Roy found himself momentarily at a loss for how to go on. He’d figured out that Hawkeye didn’t like it when he flirted with her, or even complimented her in passing, so teasing wasn’t going to work. But if he just came out and asked…

No. Not until he found out why she kept brushing him away.

“I just wondered if you might like to choose a room for yourself, instead of resorting to the couch.” He looked out the large front window, hands tucked casually into his pockets. “It only seems fair, since you helped me find this place.” His mouth curled up suddenly. “An even trade.”

Hawkeye seemed to relax, when he put it in those terms, and Roy dared a little further.

“Actually, a really fair trade would be to offer you a half share of the house.” As her eyes widened he added, “Since you shared your house with me all winter.”

“I suppose… the room at the back of the second floor is shaded nicely.” Her smile was a bit crooked. “If you really want to give up the space right after finding it.”

“Company is more interesting than space.”

There was something unusual behind the long look she gave him. Something he would have called wariness, if that weren’t ridiculous. But her chin lifted again and she nodded.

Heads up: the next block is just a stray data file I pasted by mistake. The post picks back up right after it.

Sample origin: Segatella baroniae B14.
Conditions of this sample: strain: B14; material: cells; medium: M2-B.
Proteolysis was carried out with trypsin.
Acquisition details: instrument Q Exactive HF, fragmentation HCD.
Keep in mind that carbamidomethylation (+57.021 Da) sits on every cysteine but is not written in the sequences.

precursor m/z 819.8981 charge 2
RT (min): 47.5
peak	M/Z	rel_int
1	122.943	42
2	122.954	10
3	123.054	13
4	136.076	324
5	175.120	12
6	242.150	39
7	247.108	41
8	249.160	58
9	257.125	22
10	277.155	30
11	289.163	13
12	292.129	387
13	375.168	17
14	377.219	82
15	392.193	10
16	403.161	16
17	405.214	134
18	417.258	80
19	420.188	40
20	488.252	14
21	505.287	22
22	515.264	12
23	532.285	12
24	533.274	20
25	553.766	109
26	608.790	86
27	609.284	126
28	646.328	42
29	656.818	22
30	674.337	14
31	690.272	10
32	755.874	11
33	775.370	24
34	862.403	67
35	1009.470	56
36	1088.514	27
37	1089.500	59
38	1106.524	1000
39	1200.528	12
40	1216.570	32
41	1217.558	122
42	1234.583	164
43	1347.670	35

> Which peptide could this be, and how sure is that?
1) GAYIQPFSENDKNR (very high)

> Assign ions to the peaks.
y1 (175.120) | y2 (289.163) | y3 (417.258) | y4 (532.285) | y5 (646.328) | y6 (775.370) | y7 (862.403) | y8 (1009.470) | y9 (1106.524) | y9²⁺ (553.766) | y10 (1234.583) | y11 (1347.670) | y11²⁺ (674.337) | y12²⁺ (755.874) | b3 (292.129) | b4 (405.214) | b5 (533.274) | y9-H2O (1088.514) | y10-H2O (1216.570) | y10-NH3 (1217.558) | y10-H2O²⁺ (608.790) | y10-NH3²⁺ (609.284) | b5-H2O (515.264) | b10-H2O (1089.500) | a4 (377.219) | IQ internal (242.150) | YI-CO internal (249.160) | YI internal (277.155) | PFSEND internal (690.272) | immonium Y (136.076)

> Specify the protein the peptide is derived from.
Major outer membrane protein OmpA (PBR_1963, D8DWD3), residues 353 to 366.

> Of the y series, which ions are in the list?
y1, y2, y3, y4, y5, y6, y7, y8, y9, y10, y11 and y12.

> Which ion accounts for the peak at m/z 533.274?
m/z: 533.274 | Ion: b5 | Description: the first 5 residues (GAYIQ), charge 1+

“All right.”

Roy’s attempt to pack up his own library was instantly vetoed by Hawkeye on the grounds that that was heavy lifting and he wasn’t medically cleared for that, yet. After a few overhead reaches started his shoulder twinging again, he gave in and agreed, but that left him without anything to do while movers boxed up his life around him.

Nothing but try to figure out what he was going to do with his life, now. Watching all the layers be stripped away didn’t help. He kept finding things that reminded him of why he had chosen a military career.

Of why he had stayed.

A copy of his letter of application to officer’s training, pressed in the first pages of Ruland, earnestly explaining that he wanted to put his alchemical abilities at the army’s disposal in the field. His commission, carefully framed, now dusty from having been stuffed into the bottom of a bookshelf for years. A squared off chunk of pale eastern sandstone with glassy streaks through it where his own fire had melted the silicon. A folded, fading piece of notepaper, tucked loosely into his sole cookbook, listing all the living generals from eight years ago and marking how much time it had taken each to reach his rank. A yellow newspaper clipping, slipped between two of his old coded notebooks, attributing the stability of the annexed Northern territory to the State Alchemist who served under the military governor.

Some things were older. His copy of Hollandus, and Vaughn’s works, both of which he had inherited from his first teacher in alchemy. His aunt’s round, black teapot that she had given him when he moved to Central City, the one whose reflections had fascinated him as a child. Even among those, though, he kept finding echoes of his choice.

When Hawkeye walked in to find him turning his father’s Iron Cross over and over in his fingers she called up Hughes. Roy made a personal note that Hawkeye had no reservations about fighting dirty.